As an artist, I’ve begun to feel that even our creative processes are becoming filled with the demands of the system in which we are immersed. Pleasure no longer comes solely from the emotion of creating a new idea; we’ve capitalized on our feelings to the point where we base our satisfaction on the commercial value given by the production system to which we have subordinated ourselves. And I see it not only in artistic production; it’s everywhere. I seriously believe this is making us sick. I see it in myself. I see it in those around me.
The pressure we exert on ourselves is so great that we cannot see solutions on a broader scale. We have become shortsighted to the possibility of seeking solutions beyond our benefit, hindering any possibility of creating richer ecosystems with room for everyone to grow. Perhaps the way out is there, in learning to look more closely at how what we do impacts the world we inhabit and that if we continue to ignore it, it eventually hits us in the face.
Do you plan to continue this project or feel it’s finished?
I want to keep exploring this topic. I had the opportunity to open this first door in Switzerland as part of my residency, but the more I researched the topic, the more I felt the need to develop it back home. So, I feel like I’m just opening a new chapter in this search.
Additionally, projects that come organically are an excuse to delve into very deep and personal questions. I increasingly understand that I arrived at this topic because I needed it in my story. Understanding the body as our connection to the world has been an opportunity to realize that the healing process can always start from the individual but will never be complete unless we can apply it to a collective body.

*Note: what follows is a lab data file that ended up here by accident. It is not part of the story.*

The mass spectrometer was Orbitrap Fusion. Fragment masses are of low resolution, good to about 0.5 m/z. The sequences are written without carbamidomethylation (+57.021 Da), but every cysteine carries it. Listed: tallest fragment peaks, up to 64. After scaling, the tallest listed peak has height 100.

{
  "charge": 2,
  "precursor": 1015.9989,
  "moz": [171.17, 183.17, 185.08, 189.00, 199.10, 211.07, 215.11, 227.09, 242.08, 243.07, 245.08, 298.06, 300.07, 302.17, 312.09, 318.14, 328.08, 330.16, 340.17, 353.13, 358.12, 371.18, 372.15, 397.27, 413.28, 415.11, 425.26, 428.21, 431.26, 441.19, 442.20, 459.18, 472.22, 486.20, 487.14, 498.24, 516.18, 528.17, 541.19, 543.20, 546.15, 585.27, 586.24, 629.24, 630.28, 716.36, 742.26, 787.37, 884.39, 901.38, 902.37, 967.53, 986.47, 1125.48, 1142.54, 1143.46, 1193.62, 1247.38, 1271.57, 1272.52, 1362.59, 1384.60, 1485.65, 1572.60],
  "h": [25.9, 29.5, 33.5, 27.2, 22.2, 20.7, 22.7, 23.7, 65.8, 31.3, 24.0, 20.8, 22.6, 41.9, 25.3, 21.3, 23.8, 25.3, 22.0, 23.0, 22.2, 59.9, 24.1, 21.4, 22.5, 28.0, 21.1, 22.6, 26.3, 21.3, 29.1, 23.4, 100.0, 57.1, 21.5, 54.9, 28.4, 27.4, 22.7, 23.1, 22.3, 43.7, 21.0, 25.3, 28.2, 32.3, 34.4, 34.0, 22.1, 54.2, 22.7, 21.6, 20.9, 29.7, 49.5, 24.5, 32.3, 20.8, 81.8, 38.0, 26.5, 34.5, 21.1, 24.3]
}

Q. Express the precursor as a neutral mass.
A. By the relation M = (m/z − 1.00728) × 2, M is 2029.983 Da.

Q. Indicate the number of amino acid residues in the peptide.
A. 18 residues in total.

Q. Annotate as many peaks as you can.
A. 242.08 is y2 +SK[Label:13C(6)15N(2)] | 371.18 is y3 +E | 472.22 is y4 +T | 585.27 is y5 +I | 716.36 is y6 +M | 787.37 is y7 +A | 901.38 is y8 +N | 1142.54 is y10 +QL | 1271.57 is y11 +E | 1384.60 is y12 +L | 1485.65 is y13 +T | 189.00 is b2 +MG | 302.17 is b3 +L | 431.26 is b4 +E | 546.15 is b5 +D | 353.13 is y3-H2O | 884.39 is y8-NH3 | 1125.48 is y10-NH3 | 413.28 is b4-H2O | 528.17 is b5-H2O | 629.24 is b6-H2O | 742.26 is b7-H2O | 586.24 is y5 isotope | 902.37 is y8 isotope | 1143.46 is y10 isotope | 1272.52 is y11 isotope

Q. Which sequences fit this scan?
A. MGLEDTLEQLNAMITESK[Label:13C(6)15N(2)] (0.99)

What are you working on now?
Well, I’m working on many stories in parallel. Sometimes, I feel like I’m opening up too much, but then I see the thread that connects my work, and it becomes clear that I always take the vulnerability of the body and the territory as a starting point, and everything makes more sense as a whole. On the one hand, I’m continuing to investigate the transformation of Chinchero, a town changing due to the construction of a new airport. As a result, I’ve started exploring the water situation in Cusco since Chinchero has some of the lagoons and wetlands that provide water to a significant part of the population. Living here, I’m very close to all these changes and their repercussions, so thinking about the impact this is having on anxiety levels and collective concern happens effortlessly because we are all experiencing it firsthand; we just need to put a face or a name to the symptoms to read them more clearly.